Who, What, Where & When?
Whenever you intend to take an interview of an entrepreneur you need to do your homework first. Entrepreneurs value their time, and like things to be organized. Therefore, do not make the mistake of walking-in without having yourself prepared as to who you are going to visit, what you are going to ask, where you are going to conduct the interview and when you would be doing it.
Schedule an appointment
Describe the purpose for the interviewing while calling to schedule an appointment with him or her. Explain your task and the information that you're seeking to acquire from that interview.
Don't feel shy to initiate
Don't wait for the entrepreneur to start the conversation you'll need to initiate it yourself. Start-off with formal greetings, and tend to make a comfortable communicative environment for your interviewee, so that they don't feel any hindrance while expressing themselves.
Explain what you're here for
Briefly describe that what type of article you are writing so that the entrepreneur gets an idea of what information you are interested in seeking, and can answer your questions accordingly.
Ask the right question
To get the right answer, you need to ask the right question. The entrepreneur has loads of information to provide. However, he doesn't have an idea what particular information you are seeking. And for that need you need to come up with the right questions so that you can get the answers you seek.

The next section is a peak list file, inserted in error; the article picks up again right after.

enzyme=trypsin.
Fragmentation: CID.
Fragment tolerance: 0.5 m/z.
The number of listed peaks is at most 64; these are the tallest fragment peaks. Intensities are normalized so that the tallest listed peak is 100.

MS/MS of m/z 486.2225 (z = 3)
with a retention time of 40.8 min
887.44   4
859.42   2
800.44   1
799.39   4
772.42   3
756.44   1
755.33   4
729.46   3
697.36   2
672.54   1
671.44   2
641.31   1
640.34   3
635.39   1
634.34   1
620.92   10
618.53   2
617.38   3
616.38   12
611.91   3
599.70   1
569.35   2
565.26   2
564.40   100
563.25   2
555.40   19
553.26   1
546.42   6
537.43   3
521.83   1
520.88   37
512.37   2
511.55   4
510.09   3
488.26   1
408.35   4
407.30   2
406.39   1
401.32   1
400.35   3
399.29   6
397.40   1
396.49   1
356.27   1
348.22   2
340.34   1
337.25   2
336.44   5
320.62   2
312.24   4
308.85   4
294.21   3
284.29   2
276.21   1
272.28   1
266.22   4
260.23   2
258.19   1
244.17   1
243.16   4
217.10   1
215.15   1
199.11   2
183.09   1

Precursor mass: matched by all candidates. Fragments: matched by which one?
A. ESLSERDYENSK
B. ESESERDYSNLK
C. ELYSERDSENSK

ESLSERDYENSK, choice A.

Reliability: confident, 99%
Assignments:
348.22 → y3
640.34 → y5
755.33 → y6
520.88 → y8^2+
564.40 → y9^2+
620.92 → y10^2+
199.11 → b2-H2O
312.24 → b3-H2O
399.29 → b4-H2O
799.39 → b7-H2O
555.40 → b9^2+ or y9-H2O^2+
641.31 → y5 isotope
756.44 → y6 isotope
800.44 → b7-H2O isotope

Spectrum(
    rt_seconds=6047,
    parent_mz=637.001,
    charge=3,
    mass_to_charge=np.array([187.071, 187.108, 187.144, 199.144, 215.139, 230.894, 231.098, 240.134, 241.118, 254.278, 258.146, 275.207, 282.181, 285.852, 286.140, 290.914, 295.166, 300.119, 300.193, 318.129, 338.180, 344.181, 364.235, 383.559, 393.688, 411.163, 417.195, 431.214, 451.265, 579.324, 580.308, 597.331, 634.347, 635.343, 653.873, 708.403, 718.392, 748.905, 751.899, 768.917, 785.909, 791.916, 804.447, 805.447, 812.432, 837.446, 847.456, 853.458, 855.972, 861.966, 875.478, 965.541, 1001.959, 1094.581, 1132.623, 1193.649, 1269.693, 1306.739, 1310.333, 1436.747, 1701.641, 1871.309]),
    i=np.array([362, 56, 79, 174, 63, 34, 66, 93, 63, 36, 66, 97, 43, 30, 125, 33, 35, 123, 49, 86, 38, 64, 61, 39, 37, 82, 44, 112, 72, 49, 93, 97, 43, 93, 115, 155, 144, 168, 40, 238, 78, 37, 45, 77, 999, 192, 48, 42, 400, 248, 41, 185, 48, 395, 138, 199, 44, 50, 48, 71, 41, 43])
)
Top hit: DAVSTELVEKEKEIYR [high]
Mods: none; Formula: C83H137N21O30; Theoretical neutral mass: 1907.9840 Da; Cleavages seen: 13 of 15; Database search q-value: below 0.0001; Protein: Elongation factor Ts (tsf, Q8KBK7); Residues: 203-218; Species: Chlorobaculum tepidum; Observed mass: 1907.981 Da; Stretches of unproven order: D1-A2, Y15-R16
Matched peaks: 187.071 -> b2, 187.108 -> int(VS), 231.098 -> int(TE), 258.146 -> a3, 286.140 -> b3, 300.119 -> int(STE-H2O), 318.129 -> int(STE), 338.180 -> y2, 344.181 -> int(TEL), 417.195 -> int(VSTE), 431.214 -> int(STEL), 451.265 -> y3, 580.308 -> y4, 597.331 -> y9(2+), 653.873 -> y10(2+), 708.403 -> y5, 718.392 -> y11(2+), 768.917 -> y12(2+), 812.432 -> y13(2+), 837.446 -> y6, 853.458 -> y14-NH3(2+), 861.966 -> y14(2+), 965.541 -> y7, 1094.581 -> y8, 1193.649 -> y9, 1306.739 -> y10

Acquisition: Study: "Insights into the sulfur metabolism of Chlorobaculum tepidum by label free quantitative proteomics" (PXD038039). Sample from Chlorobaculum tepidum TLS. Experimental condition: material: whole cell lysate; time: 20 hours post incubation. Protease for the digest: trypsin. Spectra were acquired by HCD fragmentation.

Let the Entrepreneur do the talking
Don't try to take charge of the conversation, let your interviewee do the talking. The more they talk, the more information you'll be able to get, and hence, you can have all that necessary information required to answer all of your questions. Encourage him to talk about the stress and pressures that they face, help them in letting it all out.
Do not ask sensitive questions directly
A few entrepreneurs are very careful in answering questions such as how much tax do they pay, how much profit they're currently earning or other pieces of information like trade secrets. Let them take their time, as they'll eventually come down to that part. And in case they don't, as the question in a manner that it neither looks rude nor too straight-forward. Entrepreneurs don't like probing, and that's the last thing you want to do if you want to conduct successful interview.